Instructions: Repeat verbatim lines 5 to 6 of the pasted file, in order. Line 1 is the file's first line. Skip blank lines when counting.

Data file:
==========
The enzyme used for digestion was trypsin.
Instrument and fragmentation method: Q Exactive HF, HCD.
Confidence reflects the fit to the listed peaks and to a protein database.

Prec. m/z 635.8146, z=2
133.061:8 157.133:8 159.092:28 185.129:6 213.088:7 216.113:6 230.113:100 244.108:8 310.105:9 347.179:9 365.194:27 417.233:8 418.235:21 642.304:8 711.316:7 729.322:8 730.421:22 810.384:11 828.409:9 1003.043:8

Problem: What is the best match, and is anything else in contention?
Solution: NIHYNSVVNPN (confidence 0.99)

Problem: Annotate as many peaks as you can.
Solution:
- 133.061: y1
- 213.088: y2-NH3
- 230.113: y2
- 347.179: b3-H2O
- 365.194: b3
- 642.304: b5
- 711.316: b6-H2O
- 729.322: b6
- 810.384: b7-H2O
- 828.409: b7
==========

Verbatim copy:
133.061:8 157.133:8 159.092:28 185.129:6 213.088:7 216.113:6 230.113:100 244.108:8 310.105:9 347.179:9 365.194:27 417.233:8 418.235:21 642.304:8 711.316:7 729.322:8 730.421:22 810.384:11 828.409:9 1003.043:8

Problem: What is the best match, and is anything else in contention?